Prevent strategy prevents justice and risks radicalisation

Prevent strategy prevents justice and risks radicalisation

Baroness Manningham-Buller, Director General of MI5 (2002-07), told the Lords in 2015: “Prevent is clearly not working.” (Photo: Chatham House, CC BY 2.0)

Prevent is the government's main programme aiming to end terrorist radicalisation. However, its simplistic and narrow understanding of radicalisation leads it to fall short of its objectives

The Prevent programme is the government’s main strategy for combating terrorism. Since its launch in 2006, it has been heavily criticised. This criticism has been fairly wide ranging, coming from, for instance, the parents of children referred to social services for innocently wearing a T-shirt saying: ‘I want to be like Abu Bakr al-Siddique’ (Abu Bakr al- Siddique was a key figure in the first years after the death of Mohamed, and not the same as ISIS leader Abu Bakr al-Baghdadi – just like Harold Wilson and Harold Shipman are not the same person). Community groups that oppose Prevent, like CAGE and MEND, have been joined by the NUT and even by the former head of MI5, Eliza Manningham-Buller, and Dal Babu, a previous superintendent of the Metropolitan Police.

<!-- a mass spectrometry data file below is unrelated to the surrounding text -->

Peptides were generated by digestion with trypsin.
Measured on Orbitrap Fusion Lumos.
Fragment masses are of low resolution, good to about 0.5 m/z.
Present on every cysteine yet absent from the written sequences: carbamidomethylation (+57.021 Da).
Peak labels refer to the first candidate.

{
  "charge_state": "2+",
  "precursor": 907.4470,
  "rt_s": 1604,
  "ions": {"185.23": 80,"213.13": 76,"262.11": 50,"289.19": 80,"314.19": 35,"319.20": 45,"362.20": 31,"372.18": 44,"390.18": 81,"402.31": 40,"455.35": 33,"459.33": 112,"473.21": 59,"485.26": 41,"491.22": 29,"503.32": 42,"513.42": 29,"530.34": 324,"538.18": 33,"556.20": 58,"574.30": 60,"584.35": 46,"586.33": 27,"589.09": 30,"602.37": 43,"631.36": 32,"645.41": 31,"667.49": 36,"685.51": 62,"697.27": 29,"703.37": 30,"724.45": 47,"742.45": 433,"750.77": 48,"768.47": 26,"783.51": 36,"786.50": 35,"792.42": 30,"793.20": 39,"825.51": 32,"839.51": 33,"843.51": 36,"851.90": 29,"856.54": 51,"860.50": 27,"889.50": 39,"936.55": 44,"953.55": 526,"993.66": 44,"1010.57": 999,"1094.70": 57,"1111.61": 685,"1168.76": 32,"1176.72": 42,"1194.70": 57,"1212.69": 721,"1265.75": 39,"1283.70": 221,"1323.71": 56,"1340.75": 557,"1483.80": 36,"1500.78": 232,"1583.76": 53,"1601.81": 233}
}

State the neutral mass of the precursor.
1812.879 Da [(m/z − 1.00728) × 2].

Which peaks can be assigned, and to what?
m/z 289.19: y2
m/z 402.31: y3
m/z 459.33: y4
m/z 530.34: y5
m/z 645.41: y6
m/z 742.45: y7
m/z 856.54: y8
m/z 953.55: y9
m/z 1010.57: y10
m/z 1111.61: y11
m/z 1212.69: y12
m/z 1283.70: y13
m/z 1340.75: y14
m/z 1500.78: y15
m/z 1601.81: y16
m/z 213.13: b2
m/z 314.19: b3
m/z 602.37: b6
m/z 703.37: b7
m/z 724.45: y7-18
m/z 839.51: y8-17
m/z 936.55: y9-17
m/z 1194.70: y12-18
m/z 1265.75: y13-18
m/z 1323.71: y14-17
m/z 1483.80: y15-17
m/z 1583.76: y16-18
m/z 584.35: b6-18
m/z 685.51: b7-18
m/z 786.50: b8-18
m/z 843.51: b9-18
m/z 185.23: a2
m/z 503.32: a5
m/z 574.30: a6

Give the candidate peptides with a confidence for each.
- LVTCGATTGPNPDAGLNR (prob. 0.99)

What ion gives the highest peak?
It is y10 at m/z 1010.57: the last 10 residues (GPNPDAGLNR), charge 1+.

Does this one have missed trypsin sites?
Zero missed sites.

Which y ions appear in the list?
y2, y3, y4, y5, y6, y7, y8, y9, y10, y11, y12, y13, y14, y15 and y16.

There are two key problems with the Prevent strategy that critics of the programme have repeatedly brought to the attention of the UK government. First, the programme has a very simplistic understanding of the radicalisation process, based on the discredited theory of radicalisation that holds that exposure to an extremist ideology or ideas cause people to become terrorists. To that end, anybody exposed to such ideas falls under suspicion and even the discussion of extremist ideas, necessary to counter them, is legislated against. The UN’s special rapporteur on the rights to freedom of peaceful assembly and of association, Maina Kiai, has noted that this “creates unease and uncertainty around what can be legitimately discussed in public” and risks “promoting extremism, rather than countering it”. 

The second major problem with the Prevent programme, however, is its narrow focus. Aside from dangerous eco- terrorists like Caroline Lucas (who was labelled an extremist by police during a Prevent training session for teachers in 2015), the strategy is mainly focused on Islamic terrorism. In the UK, terrorist threats also exist from right-wing extremism, for example. The Prevent programme did nothing to prevent the killing of Jo Cox, and currently does nothing to scrutinise the vocal hate groups like the EDF and similar organisations. 

By continuing with the Prevent programme in its current form, the government is like a doctor trying to treat a bacterial infection in a community by applying leeches haphazardly to a handful of random people in the street, inevitably using an inappropriate approach on the wrong people.